The Keys to the Kingdom #7: Lord Sunday

By Garth Nix [LibraryThingGoodreads]

Arthur has battled and defeated the first six trustees, but now he must face the most powerful of them all: Lord Sunday. To make matters worse, the House has almost completely collapsed into nothing, his best friends Suzy and Leaf have been pressed into dangerous military service against the Piper’s army, his mother is missing, and he is now completely, irrevocably a Denizen. As he struggles to overcome Lord Sunday and free the final part of the Architect’s Will, the Will’s true meaning is about to become clear, shaking the very foundations of the House and all of existence.

Since I can’t discuss my reaction to this book without talking about the end, major spoilers are unhidden behind the cut.

I’ve already spoken at length about this series in general, so I won’t rehash all that again. Suffice to say that I love the characters and the world-building, and have been waiting extremely impatiently for this, the last installment in the series.

And, well, I was disappointed.

It’s still very well-written. Arthur is still a fine protagonist, and his sidekicks Suzy and Leaf are still wonderful. There’s nothing really wrong with the book; I have no objective, critical comments to make.

(Well, no, I actually have one. Arthur’s mother – his smart, awesomely competent mother – is killed off off-page in order to give Arthur a momentary pang, then basically forgotten. The killing of female characters in order to bring pain to or forward the narrative of male protagonists (an infamous phenomenon in comic books) is one of my least favorite things to encounter in fiction and I was angry and disappointed that Nix used it.)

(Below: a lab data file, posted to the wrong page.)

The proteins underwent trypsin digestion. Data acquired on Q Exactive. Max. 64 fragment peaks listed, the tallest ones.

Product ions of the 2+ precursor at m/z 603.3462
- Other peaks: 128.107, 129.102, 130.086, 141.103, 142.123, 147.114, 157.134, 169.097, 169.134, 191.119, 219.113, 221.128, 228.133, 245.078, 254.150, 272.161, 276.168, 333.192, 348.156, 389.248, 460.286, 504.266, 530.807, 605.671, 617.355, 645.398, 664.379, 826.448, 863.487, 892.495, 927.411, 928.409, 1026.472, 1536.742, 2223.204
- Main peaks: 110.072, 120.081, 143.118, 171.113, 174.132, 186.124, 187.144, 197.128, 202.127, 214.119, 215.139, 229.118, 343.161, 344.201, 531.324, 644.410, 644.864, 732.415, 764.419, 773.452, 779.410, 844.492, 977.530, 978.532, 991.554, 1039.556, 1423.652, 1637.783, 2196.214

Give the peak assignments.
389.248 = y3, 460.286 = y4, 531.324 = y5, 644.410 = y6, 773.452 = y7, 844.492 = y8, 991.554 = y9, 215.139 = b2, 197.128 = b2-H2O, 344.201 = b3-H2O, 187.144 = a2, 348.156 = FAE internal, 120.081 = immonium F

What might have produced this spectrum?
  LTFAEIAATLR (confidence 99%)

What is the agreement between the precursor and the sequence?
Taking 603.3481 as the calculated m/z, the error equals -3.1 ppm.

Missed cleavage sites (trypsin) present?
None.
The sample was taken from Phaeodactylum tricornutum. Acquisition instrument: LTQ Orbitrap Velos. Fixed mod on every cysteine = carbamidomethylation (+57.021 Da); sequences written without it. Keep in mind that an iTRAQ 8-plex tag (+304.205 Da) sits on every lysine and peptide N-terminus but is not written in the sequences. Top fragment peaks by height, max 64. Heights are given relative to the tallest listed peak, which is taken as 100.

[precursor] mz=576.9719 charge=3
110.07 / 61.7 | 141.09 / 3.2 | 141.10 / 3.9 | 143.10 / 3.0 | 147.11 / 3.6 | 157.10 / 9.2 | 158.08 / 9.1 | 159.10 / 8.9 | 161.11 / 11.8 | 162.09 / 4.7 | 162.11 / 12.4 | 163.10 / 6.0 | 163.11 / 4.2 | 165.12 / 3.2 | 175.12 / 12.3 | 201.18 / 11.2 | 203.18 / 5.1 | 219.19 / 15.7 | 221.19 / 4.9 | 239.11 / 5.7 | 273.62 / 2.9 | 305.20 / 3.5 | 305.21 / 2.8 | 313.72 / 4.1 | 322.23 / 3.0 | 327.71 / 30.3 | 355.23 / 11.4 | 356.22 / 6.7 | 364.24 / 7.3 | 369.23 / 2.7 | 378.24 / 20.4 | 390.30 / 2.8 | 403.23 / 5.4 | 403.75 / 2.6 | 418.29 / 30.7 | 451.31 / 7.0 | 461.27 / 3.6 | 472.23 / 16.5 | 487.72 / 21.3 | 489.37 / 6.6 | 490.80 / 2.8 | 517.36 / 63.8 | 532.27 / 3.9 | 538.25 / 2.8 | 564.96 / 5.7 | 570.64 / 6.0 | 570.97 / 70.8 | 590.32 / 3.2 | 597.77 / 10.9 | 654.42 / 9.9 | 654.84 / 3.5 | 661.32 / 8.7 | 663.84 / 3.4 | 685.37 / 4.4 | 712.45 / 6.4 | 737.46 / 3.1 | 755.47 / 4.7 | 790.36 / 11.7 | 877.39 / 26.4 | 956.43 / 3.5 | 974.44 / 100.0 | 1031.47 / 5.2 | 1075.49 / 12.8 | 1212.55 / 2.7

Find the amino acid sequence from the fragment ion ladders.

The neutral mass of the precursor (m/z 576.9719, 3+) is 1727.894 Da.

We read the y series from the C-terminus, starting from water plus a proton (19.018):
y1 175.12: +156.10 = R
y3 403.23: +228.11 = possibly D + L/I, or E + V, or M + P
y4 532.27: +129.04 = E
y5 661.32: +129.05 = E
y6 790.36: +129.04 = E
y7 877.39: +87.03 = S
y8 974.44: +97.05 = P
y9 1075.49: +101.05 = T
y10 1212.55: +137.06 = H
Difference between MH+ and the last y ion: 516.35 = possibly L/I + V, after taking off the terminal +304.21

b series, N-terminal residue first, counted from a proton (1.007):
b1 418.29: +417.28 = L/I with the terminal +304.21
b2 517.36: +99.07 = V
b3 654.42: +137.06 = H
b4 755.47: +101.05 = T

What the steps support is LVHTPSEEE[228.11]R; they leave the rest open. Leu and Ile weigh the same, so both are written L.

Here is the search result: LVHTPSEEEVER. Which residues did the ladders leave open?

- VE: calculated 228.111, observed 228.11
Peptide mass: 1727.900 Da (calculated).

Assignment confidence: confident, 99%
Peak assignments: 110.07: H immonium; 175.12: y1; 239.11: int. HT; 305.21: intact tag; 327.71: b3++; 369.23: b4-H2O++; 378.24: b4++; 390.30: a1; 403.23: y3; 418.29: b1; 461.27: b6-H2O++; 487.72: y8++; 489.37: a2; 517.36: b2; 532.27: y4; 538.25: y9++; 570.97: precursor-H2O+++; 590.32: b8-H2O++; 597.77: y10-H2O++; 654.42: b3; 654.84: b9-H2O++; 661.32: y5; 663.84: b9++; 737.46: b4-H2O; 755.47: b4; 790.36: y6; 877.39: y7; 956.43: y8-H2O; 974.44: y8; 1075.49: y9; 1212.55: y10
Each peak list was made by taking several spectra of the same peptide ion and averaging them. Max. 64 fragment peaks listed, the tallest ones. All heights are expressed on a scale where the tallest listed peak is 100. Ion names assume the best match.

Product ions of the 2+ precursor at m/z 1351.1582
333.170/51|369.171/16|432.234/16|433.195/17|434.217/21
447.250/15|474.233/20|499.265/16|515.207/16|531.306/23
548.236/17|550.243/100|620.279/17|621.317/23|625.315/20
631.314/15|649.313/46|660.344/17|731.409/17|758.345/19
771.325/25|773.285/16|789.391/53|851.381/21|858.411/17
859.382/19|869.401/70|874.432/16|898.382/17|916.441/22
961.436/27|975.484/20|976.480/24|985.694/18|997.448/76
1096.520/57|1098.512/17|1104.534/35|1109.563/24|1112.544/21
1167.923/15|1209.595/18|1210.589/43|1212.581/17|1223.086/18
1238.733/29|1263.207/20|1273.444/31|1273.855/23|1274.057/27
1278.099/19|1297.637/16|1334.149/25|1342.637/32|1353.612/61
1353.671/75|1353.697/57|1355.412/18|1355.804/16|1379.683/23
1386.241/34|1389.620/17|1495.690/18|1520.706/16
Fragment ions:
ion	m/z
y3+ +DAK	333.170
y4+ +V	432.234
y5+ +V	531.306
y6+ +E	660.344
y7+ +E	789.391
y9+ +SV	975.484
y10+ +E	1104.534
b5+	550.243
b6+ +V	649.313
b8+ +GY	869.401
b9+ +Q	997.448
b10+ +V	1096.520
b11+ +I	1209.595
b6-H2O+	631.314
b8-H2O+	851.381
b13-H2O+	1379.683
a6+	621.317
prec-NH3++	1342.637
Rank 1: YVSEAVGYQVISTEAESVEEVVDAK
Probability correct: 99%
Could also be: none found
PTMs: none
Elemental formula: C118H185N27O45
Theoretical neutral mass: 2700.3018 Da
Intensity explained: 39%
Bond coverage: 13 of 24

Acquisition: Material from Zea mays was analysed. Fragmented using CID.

But the big twist is that the Will, when completed, is the Architect, and that Her reappearance triggers the complete dissolution of the House into Nothing, thus freeing the Architect from the self-imposed trap of her own existence. Rather than let her creation be completely destroyed, though, she offers Arthur the opportunity to become the new Architect. He accepts, with a caveat: he splits himself into two beings, the Architect, and a mortal Arthur who doesn’t remember any of his adventures.

And so the entire series is a pyrrhic victory. Arthur does not manage to save the House, but he is left with the painstaking work of rebuilding it from scratch. He does not manage to remain human, but he creates a human copy of himself, though neither New Mortal Arthur nor Architect Arthur come across as the Arthur we’ve come to know throughout the series. And hanging over all of these events is the depressing knowledge that everything Arthur did throughout the series was a roundabout way of accomplishing exactly what he was trying to prevent. In trying to save the House, he destroyed the house. It could be argued that the House needed to be started afresh and this is all a good thing, but it’s extremely frustrating to spend an entire series rooting for a character to succeed, only to have that success snatched away at the last second.

I do still think that The Keys to the Kingdom is an excellent series, and I do still love the characters and the world-building. But I really, really didn’t like the ending. Since I know my reaction is very subjective, and since I’m loath to give the book a really bad grade thanks to my former love of the series, I’m settling on a middle-of-the-road three cupcakes.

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